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    Speaking of Karen Russell, her novel Swamplandia! is a good choice for readers interested in contemporary Southern gothic with supernatural aspects. The story follows the journey of a 12-year-old gator wrestler searching for her lost sister. While hardly as dark as the bleak world of True Detective. it shares a swampy setting and Southern gothic sensibility.

    Big Machine by Victor LaValle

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    Big Machine. LaValle’s fantastic second novel, follows an injured junkie ex-cultist who gets sucked into a supernatural investigation. Publishers Weekly compared him to Haruki Murakami, John Kennedy Toole, and Edgar Allan Poe.

    Wise Blood by Flannery O’Connor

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    O’Connor is the grandmother and unsurpassed master of American Southern gothic fiction. She is probably the greatest American short story writer ever, but her first novel — about false prophets, twisted religion, a blind preacher, and a gorilla costume — is also essential.

    2666 by Roberto Bolaño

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    Bolaño’s posthumous masterpiece contains a lot of things: a mysterious German novelist, romantic literary critics, a murderous ex-boyfriend, and people who hear voices. However, the heart of the novel is a cataloguing of the brutal murders of female factory workers along the U.S.–Mexico border that is as bleak and nightmarish as anything on TV.

    The Lottery and Other Stories by Shirley Jackson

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    Few writers have the gift for bringing terror out of everyday life like Shirley Jackson. Like O’Connor, she is a master of the grotesque. The titular story, “The Lottery,” caused a huge scandal when it was published and over 60 years later is still one of the most anthologized short stories in American letters.

    Last Days by Brian Evenson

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    Brian Evenson is another writer who combines noir, horror, and philosophy. I could list a lot of his books here, but his great novel Last Days seems most appropriate. It follows a disfigured detective who investigates a murder in a bizarre religious cult that views amputation as a means to enlightenment.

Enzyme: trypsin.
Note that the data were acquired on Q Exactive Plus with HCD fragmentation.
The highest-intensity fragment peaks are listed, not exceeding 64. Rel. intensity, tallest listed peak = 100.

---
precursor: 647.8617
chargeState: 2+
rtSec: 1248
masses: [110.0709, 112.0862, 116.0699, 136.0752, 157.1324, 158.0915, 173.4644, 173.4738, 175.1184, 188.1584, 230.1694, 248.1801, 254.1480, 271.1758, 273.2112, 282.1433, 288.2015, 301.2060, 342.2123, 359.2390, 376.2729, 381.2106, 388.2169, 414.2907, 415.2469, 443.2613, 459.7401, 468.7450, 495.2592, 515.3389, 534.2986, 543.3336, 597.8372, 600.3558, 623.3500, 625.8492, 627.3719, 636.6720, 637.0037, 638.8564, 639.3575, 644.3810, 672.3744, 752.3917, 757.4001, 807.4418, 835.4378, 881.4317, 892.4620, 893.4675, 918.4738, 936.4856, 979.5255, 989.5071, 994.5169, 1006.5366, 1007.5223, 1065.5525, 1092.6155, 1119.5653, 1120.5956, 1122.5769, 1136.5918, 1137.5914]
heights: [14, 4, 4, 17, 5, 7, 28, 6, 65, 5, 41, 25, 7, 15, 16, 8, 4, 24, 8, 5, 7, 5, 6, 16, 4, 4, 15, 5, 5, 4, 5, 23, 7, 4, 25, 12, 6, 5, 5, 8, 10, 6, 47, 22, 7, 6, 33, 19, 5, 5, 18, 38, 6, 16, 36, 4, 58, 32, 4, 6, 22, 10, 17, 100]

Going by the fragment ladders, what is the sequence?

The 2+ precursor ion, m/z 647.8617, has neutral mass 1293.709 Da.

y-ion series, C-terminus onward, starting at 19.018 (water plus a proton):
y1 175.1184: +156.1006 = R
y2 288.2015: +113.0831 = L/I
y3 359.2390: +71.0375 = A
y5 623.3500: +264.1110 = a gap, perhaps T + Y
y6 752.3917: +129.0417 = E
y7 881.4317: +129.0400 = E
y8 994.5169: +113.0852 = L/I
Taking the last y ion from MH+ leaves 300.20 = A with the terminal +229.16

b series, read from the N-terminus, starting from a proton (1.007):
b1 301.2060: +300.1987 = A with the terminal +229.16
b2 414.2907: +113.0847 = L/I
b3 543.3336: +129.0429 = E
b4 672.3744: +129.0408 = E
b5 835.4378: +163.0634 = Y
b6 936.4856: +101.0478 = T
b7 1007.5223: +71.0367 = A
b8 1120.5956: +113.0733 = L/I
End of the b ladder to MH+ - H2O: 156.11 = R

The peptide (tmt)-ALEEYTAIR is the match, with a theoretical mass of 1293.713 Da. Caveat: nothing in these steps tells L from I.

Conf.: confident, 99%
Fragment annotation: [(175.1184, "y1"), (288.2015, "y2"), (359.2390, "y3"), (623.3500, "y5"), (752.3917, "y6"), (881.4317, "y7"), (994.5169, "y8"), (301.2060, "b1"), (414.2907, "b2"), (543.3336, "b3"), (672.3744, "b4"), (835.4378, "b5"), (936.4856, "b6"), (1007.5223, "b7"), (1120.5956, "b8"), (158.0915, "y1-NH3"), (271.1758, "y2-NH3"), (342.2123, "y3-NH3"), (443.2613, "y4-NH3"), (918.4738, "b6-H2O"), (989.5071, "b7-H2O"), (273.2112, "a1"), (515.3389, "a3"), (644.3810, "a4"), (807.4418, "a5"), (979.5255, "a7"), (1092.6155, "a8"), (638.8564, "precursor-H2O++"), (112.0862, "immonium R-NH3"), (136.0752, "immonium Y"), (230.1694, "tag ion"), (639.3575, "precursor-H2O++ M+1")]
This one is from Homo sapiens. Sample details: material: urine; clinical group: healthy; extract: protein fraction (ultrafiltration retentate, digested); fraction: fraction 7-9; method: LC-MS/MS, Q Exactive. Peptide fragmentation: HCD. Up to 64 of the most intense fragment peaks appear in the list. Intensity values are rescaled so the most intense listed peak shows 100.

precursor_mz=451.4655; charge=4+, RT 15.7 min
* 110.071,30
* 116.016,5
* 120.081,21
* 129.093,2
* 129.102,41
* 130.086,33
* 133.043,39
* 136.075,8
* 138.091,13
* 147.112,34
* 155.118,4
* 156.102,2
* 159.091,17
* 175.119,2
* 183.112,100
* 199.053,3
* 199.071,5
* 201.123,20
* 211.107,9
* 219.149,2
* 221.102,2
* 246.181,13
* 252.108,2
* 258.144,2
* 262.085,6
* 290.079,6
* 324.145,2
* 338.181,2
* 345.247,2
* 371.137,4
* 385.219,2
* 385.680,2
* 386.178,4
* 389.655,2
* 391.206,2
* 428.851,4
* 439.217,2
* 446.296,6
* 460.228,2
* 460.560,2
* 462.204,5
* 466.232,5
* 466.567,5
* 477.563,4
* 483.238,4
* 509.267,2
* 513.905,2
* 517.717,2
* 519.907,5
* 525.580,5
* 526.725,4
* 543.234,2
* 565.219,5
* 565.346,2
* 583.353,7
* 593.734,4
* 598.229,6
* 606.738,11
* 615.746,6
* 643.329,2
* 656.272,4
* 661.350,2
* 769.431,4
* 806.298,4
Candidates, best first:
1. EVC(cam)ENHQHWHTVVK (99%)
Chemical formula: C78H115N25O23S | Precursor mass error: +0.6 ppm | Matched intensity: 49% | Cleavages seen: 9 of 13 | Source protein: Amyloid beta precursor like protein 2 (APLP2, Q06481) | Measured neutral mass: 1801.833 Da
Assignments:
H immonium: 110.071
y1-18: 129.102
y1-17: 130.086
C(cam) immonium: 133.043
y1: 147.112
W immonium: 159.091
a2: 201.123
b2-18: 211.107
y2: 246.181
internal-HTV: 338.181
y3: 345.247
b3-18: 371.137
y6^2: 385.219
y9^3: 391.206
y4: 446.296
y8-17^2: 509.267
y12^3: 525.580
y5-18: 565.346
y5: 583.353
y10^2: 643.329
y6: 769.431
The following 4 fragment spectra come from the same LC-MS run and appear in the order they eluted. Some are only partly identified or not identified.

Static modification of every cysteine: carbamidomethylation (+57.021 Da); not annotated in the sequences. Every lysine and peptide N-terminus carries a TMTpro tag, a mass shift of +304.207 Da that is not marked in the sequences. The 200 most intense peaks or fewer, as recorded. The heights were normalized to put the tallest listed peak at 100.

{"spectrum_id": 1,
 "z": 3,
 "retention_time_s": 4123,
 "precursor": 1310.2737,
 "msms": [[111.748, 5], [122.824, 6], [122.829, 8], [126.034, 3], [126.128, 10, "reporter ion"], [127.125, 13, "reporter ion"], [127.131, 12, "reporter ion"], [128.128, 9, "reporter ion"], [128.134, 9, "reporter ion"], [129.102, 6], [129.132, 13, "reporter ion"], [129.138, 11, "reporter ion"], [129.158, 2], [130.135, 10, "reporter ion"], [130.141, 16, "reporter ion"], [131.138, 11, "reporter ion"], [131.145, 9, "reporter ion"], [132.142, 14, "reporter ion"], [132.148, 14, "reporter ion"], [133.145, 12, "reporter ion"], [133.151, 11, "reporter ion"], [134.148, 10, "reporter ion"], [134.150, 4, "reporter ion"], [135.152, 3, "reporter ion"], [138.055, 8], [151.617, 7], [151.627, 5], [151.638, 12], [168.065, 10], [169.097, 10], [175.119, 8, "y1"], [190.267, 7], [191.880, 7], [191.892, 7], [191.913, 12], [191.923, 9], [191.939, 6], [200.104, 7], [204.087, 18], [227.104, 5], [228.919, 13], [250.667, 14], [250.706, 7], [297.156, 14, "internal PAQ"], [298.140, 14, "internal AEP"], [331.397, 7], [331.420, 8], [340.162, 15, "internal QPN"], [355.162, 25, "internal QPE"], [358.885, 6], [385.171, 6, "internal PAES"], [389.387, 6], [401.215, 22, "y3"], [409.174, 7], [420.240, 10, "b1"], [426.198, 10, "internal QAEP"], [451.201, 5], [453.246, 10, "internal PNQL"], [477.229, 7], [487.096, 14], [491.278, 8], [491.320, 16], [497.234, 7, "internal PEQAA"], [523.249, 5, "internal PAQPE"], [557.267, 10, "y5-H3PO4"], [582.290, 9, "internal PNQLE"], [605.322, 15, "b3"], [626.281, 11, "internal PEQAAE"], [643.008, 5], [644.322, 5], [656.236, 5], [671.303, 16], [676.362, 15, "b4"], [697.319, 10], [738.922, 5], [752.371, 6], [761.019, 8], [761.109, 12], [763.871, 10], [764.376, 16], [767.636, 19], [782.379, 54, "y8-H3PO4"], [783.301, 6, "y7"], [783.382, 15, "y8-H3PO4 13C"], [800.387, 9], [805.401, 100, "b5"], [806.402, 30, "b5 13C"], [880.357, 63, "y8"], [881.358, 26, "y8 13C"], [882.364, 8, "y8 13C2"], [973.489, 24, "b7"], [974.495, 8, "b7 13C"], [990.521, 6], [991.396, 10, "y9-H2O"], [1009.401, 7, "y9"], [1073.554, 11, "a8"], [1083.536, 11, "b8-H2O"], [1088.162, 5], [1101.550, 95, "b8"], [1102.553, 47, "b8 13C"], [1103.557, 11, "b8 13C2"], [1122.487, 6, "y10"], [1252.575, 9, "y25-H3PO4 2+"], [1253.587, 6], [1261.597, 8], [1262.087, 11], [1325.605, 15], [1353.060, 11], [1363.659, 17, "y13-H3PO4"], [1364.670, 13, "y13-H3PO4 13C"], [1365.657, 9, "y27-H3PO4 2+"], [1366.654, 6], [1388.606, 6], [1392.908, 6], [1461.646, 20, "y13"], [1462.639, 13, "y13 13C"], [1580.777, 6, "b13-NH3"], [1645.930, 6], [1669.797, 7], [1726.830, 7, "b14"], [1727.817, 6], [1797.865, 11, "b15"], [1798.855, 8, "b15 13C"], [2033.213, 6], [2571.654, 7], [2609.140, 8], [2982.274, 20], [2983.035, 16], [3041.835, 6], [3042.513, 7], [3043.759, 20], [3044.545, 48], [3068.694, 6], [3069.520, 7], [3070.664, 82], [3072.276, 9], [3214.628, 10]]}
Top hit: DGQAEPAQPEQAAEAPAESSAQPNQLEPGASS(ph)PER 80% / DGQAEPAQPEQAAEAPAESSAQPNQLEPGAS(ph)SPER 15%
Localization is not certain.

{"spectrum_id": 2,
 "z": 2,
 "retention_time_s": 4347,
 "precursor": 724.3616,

Child of God by Cormac McCarthy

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    Rust Cohle’s monologues also remind me of the dense, biblical lyricism of early Cormac McCarthy. While most famous for Blood Meridian and The Road. Child of God ’s dark and twisted tale of Appalachian necrophile Lester Ballard is closest in feel to the show.

    Lincoln Michel’s fiction appears in Tin House, Electric Literature, Unstuck, NOON, and elsewhere. He is a co-editor of Gigantic magazine and Gigantic Worlds , a forthcoming anthology of science flash fiction. Sometimes he draws authors as monsters. He tweets at @thelincoln .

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    True Detective Season 2, Episode 8 Review: Omega Station

    True Detective Season 2, Episode 8 Review: Omega Station

    If you had told me at the beginning of this season that TRUE DETECTIVE would lead to Vince Vaughn dressed in black leather gear, mowing down gangsters with a heavy machine gun than I wouldn’t have believed you.

    But that’s exactly what Frank’s vendetta against the people who betrayed culminated to; him and Velcoro storming their hideout up in the woods and massacring everyone inside. We’ve had two episodes worth of build up to this moment and it was over in an instant, like a lot of things in the final episode of TRUE DETECTIVE, the moment just came and went, with no real impact.